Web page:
10. They’ll have it their way. An employee usually does their job in the way their employer wants it done. This shows that the employee is subject to direction and control.
11. Show me the paper. Status reports, budgets, timecards (and other tedious paperwork), are all ways in which employers maintain control and oversight of employees and suggest that demanding regular reports is another indication that you’re an employee, not an independent contractor.
12. Show me the money. Employees are usually paid regularly by the hour, week, or month. An independent contractor is usually paid by the job or on a straight commission.
13. Who picks up the tab? An employee’s business and travel expenses are generally paid by their employer. Independent contractors typically submit expenses as part of their bill.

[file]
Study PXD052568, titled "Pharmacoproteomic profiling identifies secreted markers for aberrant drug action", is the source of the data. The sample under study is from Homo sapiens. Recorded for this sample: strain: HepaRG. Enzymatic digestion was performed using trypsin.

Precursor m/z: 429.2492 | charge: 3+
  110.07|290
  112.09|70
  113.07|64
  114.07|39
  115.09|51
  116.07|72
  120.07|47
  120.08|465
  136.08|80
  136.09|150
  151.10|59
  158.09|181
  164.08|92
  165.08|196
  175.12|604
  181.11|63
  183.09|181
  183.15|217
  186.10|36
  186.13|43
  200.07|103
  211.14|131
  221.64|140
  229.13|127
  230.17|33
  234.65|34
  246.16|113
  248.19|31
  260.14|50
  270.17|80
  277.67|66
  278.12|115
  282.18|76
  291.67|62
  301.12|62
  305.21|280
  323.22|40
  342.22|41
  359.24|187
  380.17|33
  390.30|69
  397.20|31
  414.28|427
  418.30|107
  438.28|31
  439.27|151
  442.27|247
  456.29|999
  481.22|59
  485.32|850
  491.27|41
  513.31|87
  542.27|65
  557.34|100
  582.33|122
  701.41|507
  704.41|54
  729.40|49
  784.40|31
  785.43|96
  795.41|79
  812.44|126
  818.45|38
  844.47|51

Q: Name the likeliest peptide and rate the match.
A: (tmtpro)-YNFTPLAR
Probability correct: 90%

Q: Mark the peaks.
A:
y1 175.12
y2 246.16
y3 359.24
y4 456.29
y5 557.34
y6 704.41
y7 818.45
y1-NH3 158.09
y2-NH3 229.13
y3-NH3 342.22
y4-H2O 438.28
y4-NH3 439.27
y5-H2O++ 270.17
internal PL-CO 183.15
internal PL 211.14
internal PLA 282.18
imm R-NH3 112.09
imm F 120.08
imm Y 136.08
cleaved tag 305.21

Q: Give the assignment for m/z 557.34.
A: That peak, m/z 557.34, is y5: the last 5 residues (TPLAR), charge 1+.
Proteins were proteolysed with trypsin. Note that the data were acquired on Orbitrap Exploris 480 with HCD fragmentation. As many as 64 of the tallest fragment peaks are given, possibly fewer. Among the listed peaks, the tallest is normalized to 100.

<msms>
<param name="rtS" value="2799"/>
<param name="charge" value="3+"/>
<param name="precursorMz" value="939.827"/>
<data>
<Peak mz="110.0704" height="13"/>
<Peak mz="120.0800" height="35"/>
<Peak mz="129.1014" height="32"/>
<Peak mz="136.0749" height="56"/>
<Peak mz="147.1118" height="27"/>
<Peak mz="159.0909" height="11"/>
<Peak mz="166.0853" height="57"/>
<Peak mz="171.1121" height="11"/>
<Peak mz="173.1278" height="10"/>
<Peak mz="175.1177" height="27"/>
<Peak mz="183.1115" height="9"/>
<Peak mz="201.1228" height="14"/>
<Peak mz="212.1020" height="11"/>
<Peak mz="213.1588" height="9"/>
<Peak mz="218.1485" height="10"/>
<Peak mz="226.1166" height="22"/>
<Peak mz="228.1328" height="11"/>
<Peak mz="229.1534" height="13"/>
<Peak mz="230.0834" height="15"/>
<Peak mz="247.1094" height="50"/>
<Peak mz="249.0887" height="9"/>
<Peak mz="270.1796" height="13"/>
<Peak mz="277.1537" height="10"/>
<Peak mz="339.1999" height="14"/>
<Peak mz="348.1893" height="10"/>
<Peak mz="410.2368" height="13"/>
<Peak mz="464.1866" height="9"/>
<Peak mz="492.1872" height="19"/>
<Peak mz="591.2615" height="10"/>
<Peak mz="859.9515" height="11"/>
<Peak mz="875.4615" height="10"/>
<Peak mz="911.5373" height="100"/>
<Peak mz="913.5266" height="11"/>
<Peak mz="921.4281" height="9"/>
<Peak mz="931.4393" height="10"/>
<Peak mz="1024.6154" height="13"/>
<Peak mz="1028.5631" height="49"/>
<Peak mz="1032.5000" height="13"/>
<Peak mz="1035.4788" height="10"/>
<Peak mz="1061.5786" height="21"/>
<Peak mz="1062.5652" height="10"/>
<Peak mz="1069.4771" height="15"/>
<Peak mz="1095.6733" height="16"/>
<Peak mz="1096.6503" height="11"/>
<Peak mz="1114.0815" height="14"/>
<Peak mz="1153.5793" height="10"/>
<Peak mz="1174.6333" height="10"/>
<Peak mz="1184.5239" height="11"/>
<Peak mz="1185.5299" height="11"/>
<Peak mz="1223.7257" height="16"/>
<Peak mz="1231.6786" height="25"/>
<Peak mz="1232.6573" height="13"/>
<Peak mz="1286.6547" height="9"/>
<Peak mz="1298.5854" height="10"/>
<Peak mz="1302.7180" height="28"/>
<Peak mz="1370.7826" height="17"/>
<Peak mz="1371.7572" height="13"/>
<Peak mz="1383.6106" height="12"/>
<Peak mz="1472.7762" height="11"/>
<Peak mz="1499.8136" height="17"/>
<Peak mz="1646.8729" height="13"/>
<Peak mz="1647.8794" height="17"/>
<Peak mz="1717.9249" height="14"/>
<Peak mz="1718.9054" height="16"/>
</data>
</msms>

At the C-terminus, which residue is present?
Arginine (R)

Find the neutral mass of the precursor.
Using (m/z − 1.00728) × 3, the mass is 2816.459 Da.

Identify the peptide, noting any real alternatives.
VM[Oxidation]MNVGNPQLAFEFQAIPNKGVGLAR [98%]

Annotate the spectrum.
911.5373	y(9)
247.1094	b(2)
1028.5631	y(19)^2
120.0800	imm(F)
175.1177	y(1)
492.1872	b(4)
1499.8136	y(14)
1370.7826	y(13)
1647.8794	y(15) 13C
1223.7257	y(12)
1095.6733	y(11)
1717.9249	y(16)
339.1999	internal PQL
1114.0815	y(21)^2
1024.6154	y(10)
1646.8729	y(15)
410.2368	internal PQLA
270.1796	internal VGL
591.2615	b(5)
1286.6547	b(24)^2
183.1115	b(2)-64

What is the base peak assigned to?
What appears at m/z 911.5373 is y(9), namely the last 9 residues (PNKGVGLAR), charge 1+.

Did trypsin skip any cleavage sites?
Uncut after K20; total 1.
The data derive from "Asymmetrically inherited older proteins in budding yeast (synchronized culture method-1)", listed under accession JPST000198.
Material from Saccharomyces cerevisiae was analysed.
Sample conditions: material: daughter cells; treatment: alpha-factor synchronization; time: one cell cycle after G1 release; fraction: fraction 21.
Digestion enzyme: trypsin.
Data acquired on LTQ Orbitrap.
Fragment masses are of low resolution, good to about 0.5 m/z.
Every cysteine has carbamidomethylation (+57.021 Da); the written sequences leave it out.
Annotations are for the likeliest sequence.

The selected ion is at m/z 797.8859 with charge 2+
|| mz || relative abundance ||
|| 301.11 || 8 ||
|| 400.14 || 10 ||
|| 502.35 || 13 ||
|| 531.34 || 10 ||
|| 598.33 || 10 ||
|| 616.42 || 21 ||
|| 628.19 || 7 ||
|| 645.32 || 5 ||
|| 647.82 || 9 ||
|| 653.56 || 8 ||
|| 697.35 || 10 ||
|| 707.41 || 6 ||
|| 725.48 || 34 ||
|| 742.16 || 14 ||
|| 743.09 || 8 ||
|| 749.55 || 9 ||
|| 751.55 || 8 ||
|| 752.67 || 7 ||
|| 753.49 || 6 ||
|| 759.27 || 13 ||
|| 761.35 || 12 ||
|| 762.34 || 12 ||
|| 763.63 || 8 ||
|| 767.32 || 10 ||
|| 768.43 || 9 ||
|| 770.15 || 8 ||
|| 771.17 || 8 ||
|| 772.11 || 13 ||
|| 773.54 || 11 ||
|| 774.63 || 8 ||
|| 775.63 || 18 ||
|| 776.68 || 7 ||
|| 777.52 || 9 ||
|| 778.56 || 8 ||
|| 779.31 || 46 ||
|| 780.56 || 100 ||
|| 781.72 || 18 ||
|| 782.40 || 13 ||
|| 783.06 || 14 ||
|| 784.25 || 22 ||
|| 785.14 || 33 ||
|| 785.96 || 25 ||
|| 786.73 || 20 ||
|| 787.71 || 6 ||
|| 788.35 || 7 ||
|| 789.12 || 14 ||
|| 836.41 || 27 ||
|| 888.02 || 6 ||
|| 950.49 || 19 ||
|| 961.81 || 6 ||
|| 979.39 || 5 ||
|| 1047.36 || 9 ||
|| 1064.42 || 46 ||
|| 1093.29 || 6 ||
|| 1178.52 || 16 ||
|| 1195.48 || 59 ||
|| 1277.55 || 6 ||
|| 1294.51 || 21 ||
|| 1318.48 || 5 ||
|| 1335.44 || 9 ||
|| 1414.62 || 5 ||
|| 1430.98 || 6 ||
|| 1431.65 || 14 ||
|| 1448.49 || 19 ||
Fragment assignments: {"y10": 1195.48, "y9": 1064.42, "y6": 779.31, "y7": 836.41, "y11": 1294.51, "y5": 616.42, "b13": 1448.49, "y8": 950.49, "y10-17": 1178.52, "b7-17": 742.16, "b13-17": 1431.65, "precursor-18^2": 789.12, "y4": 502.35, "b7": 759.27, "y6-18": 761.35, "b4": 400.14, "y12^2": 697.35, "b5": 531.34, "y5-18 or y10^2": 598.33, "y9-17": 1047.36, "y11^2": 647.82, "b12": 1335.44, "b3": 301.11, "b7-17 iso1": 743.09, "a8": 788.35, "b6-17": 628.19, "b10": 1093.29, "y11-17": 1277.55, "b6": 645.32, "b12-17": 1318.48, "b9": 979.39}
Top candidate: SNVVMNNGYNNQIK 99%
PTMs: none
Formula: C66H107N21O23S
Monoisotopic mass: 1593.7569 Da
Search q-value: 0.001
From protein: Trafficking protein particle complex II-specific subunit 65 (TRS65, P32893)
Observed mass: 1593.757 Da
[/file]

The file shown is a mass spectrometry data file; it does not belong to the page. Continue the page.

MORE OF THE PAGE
14. Whose stuff are you using? Employees normally are provided significant tools, materials, and other equipment by employers. For freelance artists, this most often refers to your computer. Do you bring yours, or do they provide one? It’s a key determinant to the IRS of whether or not you’re an employee.
15. How much do you have invested in your business? An independent contractor has a significant investment in the tools (again, your computer, for example) s/he uses in performing services for someone else.
16. Can you make a profit or suffer a loss? An independent contractor can make a profit or suffer a loss. You’re not just tied to the hourly wage (sometimes).
17. Do you work for more than one person or firm? An independent contractor generally provides his or her services to two or more unrelated persons or firms at the same time.
18. Can you work for anyone? An independent contractor makes his or her services available to the general public.